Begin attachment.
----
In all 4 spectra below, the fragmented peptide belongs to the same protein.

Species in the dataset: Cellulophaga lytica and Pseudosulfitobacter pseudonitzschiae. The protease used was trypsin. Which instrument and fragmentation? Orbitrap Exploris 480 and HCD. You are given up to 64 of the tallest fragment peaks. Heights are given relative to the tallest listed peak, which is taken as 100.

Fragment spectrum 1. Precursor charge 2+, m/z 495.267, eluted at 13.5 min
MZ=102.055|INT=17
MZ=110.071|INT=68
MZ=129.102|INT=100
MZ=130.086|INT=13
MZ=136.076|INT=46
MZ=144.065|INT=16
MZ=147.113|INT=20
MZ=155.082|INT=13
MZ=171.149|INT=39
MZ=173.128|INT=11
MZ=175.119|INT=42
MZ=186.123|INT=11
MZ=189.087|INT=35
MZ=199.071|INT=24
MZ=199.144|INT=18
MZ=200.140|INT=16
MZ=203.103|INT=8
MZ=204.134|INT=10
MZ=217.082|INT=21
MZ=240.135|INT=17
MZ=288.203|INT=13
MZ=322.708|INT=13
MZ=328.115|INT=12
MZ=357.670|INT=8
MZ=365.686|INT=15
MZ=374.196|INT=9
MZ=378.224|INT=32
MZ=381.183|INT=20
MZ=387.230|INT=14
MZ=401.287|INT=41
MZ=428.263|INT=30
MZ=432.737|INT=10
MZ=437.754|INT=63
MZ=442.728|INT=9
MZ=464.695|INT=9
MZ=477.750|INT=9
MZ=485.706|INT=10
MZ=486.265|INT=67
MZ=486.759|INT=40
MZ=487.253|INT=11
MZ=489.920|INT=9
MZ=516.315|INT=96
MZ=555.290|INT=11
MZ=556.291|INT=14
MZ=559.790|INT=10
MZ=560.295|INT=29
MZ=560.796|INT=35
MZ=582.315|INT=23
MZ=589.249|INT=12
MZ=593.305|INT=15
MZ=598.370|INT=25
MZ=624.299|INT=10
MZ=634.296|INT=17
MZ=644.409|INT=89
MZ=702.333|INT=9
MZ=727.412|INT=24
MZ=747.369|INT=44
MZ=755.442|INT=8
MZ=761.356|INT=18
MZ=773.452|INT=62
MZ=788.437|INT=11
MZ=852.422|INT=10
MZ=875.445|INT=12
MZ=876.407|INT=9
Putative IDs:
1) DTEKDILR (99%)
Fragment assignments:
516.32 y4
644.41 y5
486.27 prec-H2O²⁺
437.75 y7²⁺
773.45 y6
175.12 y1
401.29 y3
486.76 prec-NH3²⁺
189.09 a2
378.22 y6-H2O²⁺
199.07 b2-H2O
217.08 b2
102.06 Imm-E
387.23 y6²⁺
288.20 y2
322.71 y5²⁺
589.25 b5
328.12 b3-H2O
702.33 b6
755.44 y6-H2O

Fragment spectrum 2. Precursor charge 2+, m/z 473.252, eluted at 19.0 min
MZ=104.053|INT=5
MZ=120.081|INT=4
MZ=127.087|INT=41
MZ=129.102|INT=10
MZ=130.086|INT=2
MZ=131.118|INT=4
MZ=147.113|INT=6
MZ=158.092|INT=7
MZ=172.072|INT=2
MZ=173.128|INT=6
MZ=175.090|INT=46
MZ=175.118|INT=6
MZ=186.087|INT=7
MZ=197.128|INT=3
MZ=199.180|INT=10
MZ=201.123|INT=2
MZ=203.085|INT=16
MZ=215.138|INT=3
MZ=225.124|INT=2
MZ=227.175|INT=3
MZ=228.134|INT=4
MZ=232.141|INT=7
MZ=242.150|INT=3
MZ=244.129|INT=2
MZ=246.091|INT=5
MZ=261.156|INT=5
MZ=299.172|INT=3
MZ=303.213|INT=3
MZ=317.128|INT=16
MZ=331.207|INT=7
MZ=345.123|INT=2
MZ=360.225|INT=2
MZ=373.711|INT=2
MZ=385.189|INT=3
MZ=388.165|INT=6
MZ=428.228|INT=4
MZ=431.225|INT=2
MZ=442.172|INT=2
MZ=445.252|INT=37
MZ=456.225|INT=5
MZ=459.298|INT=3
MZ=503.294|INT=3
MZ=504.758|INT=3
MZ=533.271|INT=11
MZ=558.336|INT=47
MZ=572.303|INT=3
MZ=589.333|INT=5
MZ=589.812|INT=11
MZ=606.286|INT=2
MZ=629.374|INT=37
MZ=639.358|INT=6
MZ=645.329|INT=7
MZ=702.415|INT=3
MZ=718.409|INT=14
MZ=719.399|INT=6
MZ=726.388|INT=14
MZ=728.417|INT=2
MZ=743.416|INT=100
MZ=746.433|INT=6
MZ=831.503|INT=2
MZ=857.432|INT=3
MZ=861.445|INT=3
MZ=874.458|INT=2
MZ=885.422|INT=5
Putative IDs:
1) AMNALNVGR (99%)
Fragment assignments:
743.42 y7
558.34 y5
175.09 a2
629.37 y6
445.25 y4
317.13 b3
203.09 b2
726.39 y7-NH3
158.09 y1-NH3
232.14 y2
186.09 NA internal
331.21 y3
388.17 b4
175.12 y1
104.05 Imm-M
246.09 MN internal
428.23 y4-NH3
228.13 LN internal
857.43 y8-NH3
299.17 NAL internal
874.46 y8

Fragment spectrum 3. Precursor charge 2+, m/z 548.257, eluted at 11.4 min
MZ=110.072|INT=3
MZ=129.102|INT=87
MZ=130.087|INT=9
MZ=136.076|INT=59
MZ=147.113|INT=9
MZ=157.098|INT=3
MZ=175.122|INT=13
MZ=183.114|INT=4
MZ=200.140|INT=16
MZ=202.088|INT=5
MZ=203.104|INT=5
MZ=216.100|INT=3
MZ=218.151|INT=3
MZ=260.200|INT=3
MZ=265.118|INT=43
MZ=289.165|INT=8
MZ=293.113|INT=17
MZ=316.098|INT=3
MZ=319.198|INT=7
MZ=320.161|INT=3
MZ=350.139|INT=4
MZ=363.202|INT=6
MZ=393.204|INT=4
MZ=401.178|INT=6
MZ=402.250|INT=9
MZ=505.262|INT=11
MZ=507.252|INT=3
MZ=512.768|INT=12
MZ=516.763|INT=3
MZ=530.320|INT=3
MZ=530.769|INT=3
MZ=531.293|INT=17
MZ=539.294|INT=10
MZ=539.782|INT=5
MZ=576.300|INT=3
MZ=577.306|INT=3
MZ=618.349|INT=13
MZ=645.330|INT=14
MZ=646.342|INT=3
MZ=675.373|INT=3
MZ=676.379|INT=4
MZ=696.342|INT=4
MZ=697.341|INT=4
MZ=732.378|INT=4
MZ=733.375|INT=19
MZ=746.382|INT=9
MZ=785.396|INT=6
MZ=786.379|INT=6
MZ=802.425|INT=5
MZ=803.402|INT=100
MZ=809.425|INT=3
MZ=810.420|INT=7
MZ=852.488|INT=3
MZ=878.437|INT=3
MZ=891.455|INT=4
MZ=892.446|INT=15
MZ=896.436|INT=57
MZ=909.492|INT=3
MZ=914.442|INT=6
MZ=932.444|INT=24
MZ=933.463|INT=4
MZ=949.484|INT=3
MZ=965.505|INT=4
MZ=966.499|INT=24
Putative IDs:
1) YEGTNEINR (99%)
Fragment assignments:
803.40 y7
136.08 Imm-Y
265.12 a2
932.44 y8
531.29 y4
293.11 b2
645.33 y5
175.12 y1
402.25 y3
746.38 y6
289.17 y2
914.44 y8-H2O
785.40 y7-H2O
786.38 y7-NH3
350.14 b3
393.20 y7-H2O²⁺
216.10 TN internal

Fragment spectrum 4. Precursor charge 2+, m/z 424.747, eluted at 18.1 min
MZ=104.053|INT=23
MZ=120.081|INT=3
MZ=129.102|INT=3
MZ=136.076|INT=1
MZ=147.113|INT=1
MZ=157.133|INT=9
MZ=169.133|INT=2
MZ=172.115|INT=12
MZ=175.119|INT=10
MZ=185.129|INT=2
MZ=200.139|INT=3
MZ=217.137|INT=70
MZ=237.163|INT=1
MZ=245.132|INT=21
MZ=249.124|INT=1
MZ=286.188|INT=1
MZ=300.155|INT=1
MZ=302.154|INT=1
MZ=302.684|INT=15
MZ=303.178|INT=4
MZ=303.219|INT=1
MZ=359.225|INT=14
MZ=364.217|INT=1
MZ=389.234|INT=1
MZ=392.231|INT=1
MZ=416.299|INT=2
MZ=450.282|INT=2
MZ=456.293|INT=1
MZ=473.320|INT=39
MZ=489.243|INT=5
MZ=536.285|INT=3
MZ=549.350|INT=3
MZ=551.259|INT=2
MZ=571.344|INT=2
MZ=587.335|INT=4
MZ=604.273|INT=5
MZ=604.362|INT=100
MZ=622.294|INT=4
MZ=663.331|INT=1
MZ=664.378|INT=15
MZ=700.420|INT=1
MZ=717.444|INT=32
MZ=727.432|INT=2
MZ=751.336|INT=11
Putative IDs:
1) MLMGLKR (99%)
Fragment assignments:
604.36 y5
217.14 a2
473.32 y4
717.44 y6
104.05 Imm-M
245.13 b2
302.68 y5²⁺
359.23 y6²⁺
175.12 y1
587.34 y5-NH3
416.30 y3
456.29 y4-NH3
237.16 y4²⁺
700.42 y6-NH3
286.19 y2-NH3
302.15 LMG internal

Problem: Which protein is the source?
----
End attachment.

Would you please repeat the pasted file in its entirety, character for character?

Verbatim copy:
In all 4 spectra below, the fragmented peptide belongs to the same protein.

Species in the dataset: Cellulophaga lytica and Pseudosulfitobacter pseudonitzschiae. The protease used was trypsin. Which instrument and fragmentation? Orbitrap Exploris 480 and HCD. You are given up to 64 of the tallest fragment peaks. Heights are given relative to the tallest listed peak, which is taken as 100.

Fragment spectrum 1. Precursor charge 2+, m/z 495.267, eluted at 13.5 min
MZ=102.055|INT=17
MZ=110.071|INT=68
MZ=129.102|INT=100
MZ=130.086|INT=13
MZ=136.076|INT=46
MZ=144.065|INT=16
MZ=147.113|INT=20
MZ=155.082|INT=13
MZ=171.149|INT=39
MZ=173.128|INT=11
MZ=175.119|INT=42
MZ=186.123|INT=11
MZ=189.087|INT=35
MZ=199.071|INT=24
MZ=199.144|INT=18
MZ=200.140|INT=16
MZ=203.103|INT=8
MZ=204.134|INT=10
MZ=217.082|INT=21
MZ=240.135|INT=17
MZ=288.203|INT=13
MZ=322.708|INT=13
MZ=328.115|INT=12
MZ=357.670|INT=8
MZ=365.686|INT=15
MZ=374.196|INT=9
MZ=378.224|INT=32
MZ=381.183|INT=20
MZ=387.230|INT=14
MZ=401.287|INT=41
MZ=428.263|INT=30
MZ=432.737|INT=10
MZ=437.754|INT=63
MZ=442.728|INT=9
MZ=464.695|INT=9
MZ=477.750|INT=9
MZ=485.706|INT=10
MZ=486.265|INT=67
MZ=486.759|INT=40
MZ=487.253|INT=11
MZ=489.920|INT=9
MZ=516.315|INT=96
MZ=555.290|INT=11
MZ=556.291|INT=14
MZ=559.790|INT=10
MZ=560.295|INT=29
MZ=560.796|INT=35
MZ=582.315|INT=23
MZ=589.249|INT=12
MZ=593.305|INT=15
MZ=598.370|INT=25
MZ=624.299|INT=10
MZ=634.296|INT=17
MZ=644.409|INT=89
MZ=702.333|INT=9
MZ=727.412|INT=24
MZ=747.369|INT=44
MZ=755.442|INT=8
MZ=761.356|INT=18
MZ=773.452|INT=62
MZ=788.437|INT=11
MZ=852.422|INT=10
MZ=875.445|INT=12
MZ=876.407|INT=9
Putative IDs:
1) DTEKDILR (99%)
Fragment assignments:
516.32 y4
644.41 y5
486.27 prec-H2O²⁺
437.75 y7²⁺
773.45 y6
175.12 y1
401.29 y3
486.76 prec-NH3²⁺
189.09 a2
378.22 y6-H2O²⁺
199.07 b2-H2O
217.08 b2
102.06 Imm-E
387.23 y6²⁺
288.20 y2
322.71 y5²⁺
589.25 b5
328.12 b3-H2O
702.33 b6
755.44 y6-H2O

Fragment spectrum 2. Precursor charge 2+, m/z 473.252, eluted at 19.0 min
MZ=104.053|INT=5
MZ=120.081|INT=4
MZ=127.087|INT=41
MZ=129.102|INT=10
MZ=130.086|INT=2
MZ=131.118|INT=4
MZ=147.113|INT=6
MZ=158.092|INT=7
MZ=172.072|INT=2
MZ=173.128|INT=6
MZ=175.090|INT=46
MZ=175.118|INT=6
MZ=186.087|INT=7
MZ=197.128|INT=3
MZ=199.180|INT=10
MZ=201.123|INT=2
MZ=203.085|INT=16
MZ=215.138|INT=3
MZ=225.124|INT=2
MZ=227.175|INT=3
MZ=228.134|INT=4
MZ=232.141|INT=7
MZ=242.150|INT=3
MZ=244.129|INT=2
MZ=246.091|INT=5
MZ=261.156|INT=5
MZ=299.172|INT=3
MZ=303.213|INT=3
MZ=317.128|INT=16
MZ=331.207|INT=7
MZ=345.123|INT=2
MZ=360.225|INT=2
MZ=373.711|INT=2
MZ=385.189|INT=3
MZ=388.165|INT=6
MZ=428.228|INT=4
MZ=431.225|INT=2
MZ=442.172|INT=2
MZ=445.252|INT=37
MZ=456.225|INT=5
MZ=459.298|INT=3
MZ=503.294|INT=3
MZ=504.758|INT=3
MZ=533.271|INT=11
MZ=558.336|INT=47
MZ=572.303|INT=3
MZ=589.333|INT=5
MZ=589.812|INT=11
MZ=606.286|INT=2
MZ=629.374|INT=37
MZ=639.358|INT=6
MZ=645.329|INT=7
MZ=702.415|INT=3
MZ=718.409|INT=14
MZ=719.399|INT=6
MZ=726.388|INT=14
MZ=728.417|INT=2
MZ=743.416|INT=100
MZ=746.433|INT=6
MZ=831.503|INT=2
MZ=857.432|INT=3
MZ=861.445|INT=3
MZ=874.458|INT=2
MZ=885.422|INT=5
Putative IDs:
1) AMNALNVGR (99%)
Fragment assignments:
743.42 y7
558.34 y5
175.09 a2
629.37 y6
445.25 y4
317.13 b3
203.09 b2
726.39 y7-NH3
158.09 y1-NH3
232.14 y2
186.09 NA internal
331.21 y3
388.17 b4
175.12 y1
104.05 Imm-M
246.09 MN internal
428.23 y4-NH3
228.13 LN internal
857.43 y8-NH3
299.17 NAL internal
874.46 y8

Fragment spectrum 3. Precursor charge 2+, m/z 548.257, eluted at 11.4 min
MZ=110.072|INT=3
MZ=129.102|INT=87
MZ=130.087|INT=9
MZ=136.076|INT=59
MZ=147.113|INT=9
MZ=157.098|INT=3
MZ=175.122|INT=13
MZ=183.114|INT=4
MZ=200.140|INT=16
MZ=202.088|INT=5
MZ=203.104|INT=5
MZ=216.100|INT=3
MZ=218.151|INT=3
MZ=260.200|INT=3
MZ=265.118|INT=43
MZ=289.165|INT=8
MZ=293.113|INT=17
MZ=316.098|INT=3
MZ=319.198|INT=7
MZ=320.161|INT=3
MZ=350.139|INT=4
MZ=363.202|INT=6
MZ=393.204|INT=4
MZ=401.178|INT=6
MZ=402.250|INT=9
MZ=505.262|INT=11
MZ=507.252|INT=3
MZ=512.768|INT=12
MZ=516.763|INT=3
MZ=530.320|INT=3
MZ=530.769|INT=3
MZ=531.293|INT=17
MZ=539.294|INT=10
MZ=539.782|INT=5
MZ=576.300|INT=3
MZ=577.306|INT=3
MZ=618.349|INT=13
MZ=645.330|INT=14
MZ=646.342|INT=3
MZ=675.373|INT=3
MZ=676.379|INT=4
MZ=696.342|INT=4
MZ=697.341|INT=4
MZ=732.378|INT=4
MZ=733.375|INT=19
MZ=746.382|INT=9
MZ=785.396|INT=6
MZ=786.379|INT=6
MZ=802.425|INT=5
MZ=803.402|INT=100
MZ=809.425|INT=3
MZ=810.420|INT=7
MZ=852.488|INT=3
MZ=878.437|INT=3
MZ=891.455|INT=4
MZ=892.446|INT=15
MZ=896.436|INT=57
MZ=909.492|INT=3
MZ=914.442|INT=6
MZ=932.444|INT=24
MZ=933.463|INT=4
MZ=949.484|INT=3
MZ=965.505|INT=4
MZ=966.499|INT=24
Putative IDs:
1) YEGTNEINR (99%)
Fragment assignments:
803.40 y7
136.08 Imm-Y
265.12 a2
932.44 y8
531.29 y4
293.11 b2
645.33 y5
175.12 y1
402.25 y3
746.38 y6
289.17 y2
914.44 y8-H2O
785.40 y7-H2O
786.38 y7-NH3
350.14 b3
393.20 y7-H2O²⁺
216.10 TN internal

Fragment spectrum 4. Precursor charge 2+, m/z 424.747, eluted at 18.1 min
MZ=104.053|INT=23
MZ=120.081|INT=3
MZ=129.102|INT=3
MZ=136.076|INT=1
MZ=147.113|INT=1
MZ=157.133|INT=9
MZ=169.133|INT=2
MZ=172.115|INT=12
MZ=175.119|INT=10
MZ=185.129|INT=2
MZ=200.139|INT=3
MZ=217.137|INT=70
MZ=237.163|INT=1
MZ=245.132|INT=21
MZ=249.124|INT=1
MZ=286.188|INT=1
MZ=300.155|INT=1
MZ=302.154|INT=1
MZ=302.684|INT=15
MZ=303.178|INT=4
MZ=303.219|INT=1
MZ=359.225|INT=14
MZ=364.217|INT=1
MZ=389.234|INT=1
MZ=392.231|INT=1
MZ=416.299|INT=2
MZ=450.282|INT=2
MZ=456.293|INT=1
MZ=473.320|INT=39
MZ=489.243|INT=5
MZ=536.285|INT=3
MZ=549.350|INT=3
MZ=551.259|INT=2
MZ=571.344|INT=2
MZ=587.335|INT=4
MZ=604.273|INT=5
MZ=604.362|INT=100
MZ=622.294|INT=4
MZ=663.331|INT=1
MZ=664.378|INT=15
MZ=700.420|INT=1
MZ=717.444|INT=32
MZ=727.432|INT=2
MZ=751.336|INT=11
Putative IDs:
1) MLMGLKR (99%)
Fragment assignments:
604.36 y5
217.14 a2
473.32 y4
717.44 y6
104.05 Imm-M
245.13 b2
302.68 y5²⁺
359.23 y6²⁺
175.12 y1
587.34 y5-NH3
416.30 y3
456.29 y4-NH3
237.16 y4²⁺
700.42 y6-NH3
286.19 y2-NH3
302.15 LMG internal

Problem: Which protein is the source?